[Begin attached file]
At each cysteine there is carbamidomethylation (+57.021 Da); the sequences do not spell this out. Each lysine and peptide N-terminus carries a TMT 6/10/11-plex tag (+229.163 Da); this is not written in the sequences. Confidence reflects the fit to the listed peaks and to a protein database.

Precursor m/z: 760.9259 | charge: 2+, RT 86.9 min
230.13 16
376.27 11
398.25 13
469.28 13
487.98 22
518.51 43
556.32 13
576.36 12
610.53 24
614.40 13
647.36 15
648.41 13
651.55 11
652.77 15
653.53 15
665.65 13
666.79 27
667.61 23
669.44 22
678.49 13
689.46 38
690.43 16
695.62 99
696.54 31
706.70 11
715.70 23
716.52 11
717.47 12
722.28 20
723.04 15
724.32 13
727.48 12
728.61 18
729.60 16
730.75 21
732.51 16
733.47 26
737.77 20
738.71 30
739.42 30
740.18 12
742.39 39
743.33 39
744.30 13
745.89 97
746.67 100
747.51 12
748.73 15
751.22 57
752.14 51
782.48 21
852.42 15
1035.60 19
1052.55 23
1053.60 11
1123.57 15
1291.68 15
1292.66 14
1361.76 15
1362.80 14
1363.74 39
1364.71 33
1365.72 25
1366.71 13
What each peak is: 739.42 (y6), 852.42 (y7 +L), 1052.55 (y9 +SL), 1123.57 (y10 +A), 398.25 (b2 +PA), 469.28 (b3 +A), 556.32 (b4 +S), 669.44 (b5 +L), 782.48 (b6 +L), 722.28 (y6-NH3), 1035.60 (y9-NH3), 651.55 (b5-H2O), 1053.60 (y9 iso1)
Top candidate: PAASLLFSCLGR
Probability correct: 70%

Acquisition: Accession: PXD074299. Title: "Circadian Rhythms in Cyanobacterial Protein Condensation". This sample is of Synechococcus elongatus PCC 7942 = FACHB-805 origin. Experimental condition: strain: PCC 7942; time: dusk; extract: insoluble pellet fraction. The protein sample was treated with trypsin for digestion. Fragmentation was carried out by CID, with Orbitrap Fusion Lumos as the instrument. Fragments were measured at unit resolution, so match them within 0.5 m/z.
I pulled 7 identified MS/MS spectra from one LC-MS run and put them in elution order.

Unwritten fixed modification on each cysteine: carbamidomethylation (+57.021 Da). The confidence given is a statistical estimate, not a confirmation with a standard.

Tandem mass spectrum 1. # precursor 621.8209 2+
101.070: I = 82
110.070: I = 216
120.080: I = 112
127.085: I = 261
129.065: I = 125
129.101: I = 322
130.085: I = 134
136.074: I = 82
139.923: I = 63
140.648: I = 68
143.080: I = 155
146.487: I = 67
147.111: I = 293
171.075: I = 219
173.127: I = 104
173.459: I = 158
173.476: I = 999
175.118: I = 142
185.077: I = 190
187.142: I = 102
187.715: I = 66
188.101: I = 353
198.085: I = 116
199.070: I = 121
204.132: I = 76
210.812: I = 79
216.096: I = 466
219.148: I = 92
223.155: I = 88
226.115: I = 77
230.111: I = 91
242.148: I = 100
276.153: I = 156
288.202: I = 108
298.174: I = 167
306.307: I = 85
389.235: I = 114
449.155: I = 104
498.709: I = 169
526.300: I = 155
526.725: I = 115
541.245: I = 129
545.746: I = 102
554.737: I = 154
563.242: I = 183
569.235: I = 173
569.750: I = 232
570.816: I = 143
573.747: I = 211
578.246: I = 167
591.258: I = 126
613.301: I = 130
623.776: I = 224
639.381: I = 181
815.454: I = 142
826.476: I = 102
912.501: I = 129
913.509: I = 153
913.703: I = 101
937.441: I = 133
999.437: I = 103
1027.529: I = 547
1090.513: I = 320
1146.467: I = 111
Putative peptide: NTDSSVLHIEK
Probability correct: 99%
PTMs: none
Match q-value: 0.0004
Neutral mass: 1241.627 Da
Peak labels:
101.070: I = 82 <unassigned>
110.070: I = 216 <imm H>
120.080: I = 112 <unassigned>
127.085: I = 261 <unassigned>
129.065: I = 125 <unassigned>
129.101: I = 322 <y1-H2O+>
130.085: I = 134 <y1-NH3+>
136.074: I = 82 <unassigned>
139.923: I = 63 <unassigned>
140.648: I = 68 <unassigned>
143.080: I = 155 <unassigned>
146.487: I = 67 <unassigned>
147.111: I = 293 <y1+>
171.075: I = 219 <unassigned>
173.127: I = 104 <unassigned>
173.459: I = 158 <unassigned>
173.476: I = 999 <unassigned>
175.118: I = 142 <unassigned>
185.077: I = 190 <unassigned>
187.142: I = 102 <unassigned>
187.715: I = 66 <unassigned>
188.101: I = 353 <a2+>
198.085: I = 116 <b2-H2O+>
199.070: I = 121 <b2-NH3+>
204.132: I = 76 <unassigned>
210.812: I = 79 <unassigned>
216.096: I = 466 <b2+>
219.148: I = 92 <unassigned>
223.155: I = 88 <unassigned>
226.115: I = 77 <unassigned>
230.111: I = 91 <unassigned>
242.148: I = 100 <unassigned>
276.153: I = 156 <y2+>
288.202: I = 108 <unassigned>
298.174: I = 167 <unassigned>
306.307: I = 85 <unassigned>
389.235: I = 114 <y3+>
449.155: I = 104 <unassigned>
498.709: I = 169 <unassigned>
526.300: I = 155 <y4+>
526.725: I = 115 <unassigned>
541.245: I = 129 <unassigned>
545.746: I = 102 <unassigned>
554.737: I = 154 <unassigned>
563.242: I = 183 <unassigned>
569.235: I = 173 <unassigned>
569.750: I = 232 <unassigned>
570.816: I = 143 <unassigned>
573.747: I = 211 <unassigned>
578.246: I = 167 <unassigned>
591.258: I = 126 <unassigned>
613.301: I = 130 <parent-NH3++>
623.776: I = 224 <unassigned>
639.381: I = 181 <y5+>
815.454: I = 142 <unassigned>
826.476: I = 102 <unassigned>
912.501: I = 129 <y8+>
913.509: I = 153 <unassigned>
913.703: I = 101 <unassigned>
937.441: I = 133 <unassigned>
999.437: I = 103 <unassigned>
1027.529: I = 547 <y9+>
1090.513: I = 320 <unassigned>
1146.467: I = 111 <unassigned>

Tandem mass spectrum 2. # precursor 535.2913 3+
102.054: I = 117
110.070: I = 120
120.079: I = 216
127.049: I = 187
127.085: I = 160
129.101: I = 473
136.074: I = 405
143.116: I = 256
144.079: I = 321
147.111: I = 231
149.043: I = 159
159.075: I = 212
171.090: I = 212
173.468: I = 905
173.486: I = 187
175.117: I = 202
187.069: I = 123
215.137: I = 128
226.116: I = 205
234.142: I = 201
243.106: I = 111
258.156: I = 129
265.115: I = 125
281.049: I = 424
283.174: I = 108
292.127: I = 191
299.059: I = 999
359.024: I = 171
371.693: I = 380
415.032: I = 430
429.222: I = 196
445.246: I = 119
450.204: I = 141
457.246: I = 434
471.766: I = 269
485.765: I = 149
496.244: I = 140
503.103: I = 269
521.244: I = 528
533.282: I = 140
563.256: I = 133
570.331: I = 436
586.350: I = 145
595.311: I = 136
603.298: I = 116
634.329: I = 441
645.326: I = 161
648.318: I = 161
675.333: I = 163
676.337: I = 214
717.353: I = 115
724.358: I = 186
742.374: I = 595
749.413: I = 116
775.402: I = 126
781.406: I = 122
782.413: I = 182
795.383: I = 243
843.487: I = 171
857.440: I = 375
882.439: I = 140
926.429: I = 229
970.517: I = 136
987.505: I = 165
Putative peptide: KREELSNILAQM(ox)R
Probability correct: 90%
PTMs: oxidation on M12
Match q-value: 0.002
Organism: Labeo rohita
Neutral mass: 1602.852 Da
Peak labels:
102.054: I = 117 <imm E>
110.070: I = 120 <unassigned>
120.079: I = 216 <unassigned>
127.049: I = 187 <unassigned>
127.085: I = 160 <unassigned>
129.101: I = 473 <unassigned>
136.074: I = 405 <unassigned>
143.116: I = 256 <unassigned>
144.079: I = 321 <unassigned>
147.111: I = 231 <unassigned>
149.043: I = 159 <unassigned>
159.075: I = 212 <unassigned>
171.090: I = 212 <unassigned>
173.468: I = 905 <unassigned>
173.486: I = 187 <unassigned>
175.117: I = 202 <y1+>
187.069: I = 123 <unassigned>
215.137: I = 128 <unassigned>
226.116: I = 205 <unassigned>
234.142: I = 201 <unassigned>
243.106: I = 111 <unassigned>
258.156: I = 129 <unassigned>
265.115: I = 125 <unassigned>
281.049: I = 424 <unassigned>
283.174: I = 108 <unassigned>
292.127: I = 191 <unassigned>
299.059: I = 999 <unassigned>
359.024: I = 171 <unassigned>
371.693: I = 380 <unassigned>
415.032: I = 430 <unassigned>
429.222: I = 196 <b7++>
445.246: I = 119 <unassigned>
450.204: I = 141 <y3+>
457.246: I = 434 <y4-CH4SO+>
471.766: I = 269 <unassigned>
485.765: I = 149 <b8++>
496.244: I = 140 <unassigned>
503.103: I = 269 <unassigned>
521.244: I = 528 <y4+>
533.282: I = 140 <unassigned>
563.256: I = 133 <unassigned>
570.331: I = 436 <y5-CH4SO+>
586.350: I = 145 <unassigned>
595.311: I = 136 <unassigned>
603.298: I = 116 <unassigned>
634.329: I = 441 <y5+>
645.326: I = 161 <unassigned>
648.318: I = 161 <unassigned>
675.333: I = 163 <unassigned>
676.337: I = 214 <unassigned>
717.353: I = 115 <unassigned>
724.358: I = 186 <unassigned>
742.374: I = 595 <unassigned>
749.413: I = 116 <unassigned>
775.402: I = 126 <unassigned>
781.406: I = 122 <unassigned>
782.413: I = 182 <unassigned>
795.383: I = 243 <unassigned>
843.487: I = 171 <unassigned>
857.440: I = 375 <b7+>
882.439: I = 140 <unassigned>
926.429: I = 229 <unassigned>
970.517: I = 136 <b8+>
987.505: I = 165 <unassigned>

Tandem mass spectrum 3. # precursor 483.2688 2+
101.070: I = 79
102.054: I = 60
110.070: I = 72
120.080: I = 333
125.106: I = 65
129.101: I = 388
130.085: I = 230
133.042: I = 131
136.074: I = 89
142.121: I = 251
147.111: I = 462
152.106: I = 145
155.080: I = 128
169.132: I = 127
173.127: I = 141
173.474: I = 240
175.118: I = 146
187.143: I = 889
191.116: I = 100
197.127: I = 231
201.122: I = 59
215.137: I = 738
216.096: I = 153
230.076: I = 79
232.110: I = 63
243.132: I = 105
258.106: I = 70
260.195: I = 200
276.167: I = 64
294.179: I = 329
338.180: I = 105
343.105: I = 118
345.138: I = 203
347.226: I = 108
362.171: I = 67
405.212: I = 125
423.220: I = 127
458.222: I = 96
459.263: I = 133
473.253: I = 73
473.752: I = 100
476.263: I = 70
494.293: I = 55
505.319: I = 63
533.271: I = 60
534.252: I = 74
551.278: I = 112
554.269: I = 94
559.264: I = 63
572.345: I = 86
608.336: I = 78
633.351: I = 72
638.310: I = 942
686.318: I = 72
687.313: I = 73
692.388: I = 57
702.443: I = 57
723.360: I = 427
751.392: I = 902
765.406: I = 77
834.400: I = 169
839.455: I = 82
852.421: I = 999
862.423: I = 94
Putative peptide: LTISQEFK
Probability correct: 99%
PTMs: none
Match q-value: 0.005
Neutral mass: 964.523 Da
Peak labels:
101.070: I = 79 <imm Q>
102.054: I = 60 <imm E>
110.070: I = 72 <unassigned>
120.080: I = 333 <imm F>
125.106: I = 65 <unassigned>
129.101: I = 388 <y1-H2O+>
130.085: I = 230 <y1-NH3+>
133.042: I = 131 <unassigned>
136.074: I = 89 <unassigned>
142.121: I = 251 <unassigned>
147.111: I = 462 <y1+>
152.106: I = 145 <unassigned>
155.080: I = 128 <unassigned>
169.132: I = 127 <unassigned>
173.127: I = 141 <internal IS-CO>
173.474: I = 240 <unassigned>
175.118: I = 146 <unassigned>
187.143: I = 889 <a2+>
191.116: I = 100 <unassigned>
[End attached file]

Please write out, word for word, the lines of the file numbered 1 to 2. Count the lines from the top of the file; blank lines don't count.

At each cysteine there is carbamidomethylation (+57.021 Da); the sequences do not spell this out. Each lysine and peptide N-terminus carries a TMT 6/10/11-plex tag (+229.163 Da); this is not written in the sequences. Confidence reflects the fit to the listed peaks and to a protein database.

Precursor m/z: 760.9259 | charge: 2+, RT 86.9 min